> 3) run-time depending on executables like gpg, gnome, etc.  These are
>    likely to be executables that Simple has never heard of before.
> 4) build-depending on stuff that the simple build infrastructure
>    doesn't know about.  This may not be very common, but folks not
>    using Distribution.Simple may want to use this field to express
>    dependencies too, so it would be nice if we could express
>    build-time dependencies on non-package tools which we don't already
>    know about.
> In reality, there are even more kinds :(
> The original request, I believe, was for better support of
> tool-depends mainly 2, but perhaps 3 and 4 are also important?  3 is a
> very common situation in Debian, and 4 is important for completeness
> for systems that don't want to use Distribution.Simple, and maybe for
> stuff like libglade?

My feeling is that Cabal's build-depends should deal with dependencies
that it needs to know about in order to build, install and register the
package.  Everything else should be pushed into the OS-level packager.

> I have been thinking that Cabal should worry about 1 and 2 only, and
> let the OS package system worry about 3 and 4,

bingo :)

> but Duncan's
> requirements open the door to 3, and it's not going to be obvious to
> people that they can't talk about tools that Simple doesn't know
> about. In fact, it snuck into the above example.  How the heck does
> Distribution.Simple know what version of Mozilla is installed?  Maybe
> you didn't really mean that?
> But I do think that if we're overhauling the dependency syntax, we
> should think about all kinds of dependencies so we don't paint
> ourselves into a corner.  1 is the only kind that currently has a
> flexible infrastructure; 2 is done now, but can be sloppy sometimes;
> as I haven't always added --with-foo= flags when we need them and
> such.
> But how can we be flexible about 3 and 4?  Are they important?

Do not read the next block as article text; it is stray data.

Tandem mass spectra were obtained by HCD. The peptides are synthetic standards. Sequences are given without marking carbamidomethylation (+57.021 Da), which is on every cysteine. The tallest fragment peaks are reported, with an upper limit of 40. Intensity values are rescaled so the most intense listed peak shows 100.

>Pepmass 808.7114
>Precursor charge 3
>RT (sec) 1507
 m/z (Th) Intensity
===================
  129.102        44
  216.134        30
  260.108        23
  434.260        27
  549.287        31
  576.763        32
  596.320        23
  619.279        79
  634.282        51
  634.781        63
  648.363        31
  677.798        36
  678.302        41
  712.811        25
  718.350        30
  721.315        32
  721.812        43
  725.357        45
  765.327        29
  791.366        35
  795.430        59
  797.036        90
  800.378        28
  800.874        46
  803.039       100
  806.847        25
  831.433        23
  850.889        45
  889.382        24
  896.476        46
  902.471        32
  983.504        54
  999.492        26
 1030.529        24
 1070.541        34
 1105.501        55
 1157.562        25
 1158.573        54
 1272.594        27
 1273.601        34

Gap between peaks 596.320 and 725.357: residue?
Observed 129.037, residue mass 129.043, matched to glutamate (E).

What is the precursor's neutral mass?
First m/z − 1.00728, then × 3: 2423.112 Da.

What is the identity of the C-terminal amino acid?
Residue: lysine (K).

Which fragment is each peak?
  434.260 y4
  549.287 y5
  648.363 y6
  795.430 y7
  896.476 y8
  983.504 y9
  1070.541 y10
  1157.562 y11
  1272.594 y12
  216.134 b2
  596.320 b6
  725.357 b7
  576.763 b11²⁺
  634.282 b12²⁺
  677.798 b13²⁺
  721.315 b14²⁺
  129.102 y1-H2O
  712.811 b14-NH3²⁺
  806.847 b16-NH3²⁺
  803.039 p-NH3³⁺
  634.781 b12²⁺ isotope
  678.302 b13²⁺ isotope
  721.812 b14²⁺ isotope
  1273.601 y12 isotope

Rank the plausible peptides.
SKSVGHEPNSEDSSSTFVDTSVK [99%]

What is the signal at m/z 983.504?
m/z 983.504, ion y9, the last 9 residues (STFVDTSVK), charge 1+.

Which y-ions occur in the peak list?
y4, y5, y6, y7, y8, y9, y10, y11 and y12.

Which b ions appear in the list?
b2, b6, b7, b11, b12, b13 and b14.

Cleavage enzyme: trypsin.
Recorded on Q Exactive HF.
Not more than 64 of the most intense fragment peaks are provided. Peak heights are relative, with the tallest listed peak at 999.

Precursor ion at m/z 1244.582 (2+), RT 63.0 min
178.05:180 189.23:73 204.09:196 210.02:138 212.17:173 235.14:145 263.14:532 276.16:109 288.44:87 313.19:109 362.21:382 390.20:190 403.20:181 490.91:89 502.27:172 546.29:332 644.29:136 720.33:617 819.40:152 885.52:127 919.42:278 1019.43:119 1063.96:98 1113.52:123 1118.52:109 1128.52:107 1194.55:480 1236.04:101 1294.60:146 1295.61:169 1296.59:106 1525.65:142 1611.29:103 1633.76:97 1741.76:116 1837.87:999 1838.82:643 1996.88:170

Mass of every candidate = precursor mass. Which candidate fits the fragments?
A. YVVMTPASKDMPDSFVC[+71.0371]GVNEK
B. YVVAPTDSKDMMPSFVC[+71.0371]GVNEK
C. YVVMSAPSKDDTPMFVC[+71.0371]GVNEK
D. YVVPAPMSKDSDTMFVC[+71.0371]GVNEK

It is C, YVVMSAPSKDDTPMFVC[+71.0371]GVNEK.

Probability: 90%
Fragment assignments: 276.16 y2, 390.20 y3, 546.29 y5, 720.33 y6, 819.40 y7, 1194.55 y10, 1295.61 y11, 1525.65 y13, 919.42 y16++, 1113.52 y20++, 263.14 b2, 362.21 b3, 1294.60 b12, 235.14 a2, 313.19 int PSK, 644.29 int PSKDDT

> Am I being too much of a perfectionist in trying to be complete here?
> Should we really just allow 1 and 2 and punt on the rest?  Is it
> important to distinguish between 1 and 2?

They're definitely important when building an OS package from a Cabal
package, and we'd like to automate this process as much as possible.
Therefore it might be useful to have a consistent way to specify hints
to the OS packager, extra dependencies and so on.  This might take the
form of a naming scheme for OS-packaging hint files, or extra sections
in the .cabal file.

I vote for punting on (3) and (4), but allowing hints to be provided for
passing these dependencies to the OS packager.

> Also, I'm not sure we're really doing gentoo a favor by making the
> dependency syntax so complex.  I think Duncan wanted to be able to
> automatically parse the cabal file and figure out the dependencies for
> alex and such, but now he's faced with:
> --enable-mozilla? ( mozilla >= 1.4, [mozilla] ),

This one's easy:  "mozilla? (>=mozilla-1.4)"  (if I got the ebuild
syntax right).  The GHC section reduces to  >=ghc-5.04.  The
--enable-debug section reduces to  "debug? ( HUnit-1.0 )", or goes away
entirely if you don't care about debugging in the OS package.

Basically, the existing build-depends syntax is a subset of what Gentoo
allows, and I'm proposing a superset (modulo the lack of depdencies on C
libraries etc.).  The .cabal->.ebuild generator would have to fail on
dependencies that it didn't understand - I don't think this is a huge
problem, since complex dependencies will be rare, and there will be a
way for the Cabal packager to provide hints to the .cabal->.ebuild

I don't think we should restrict ourselves to the lowest common
denominator of Gentoo, Debian, FreeBSD, RPM, etc.

Duncan, does this sound plausible?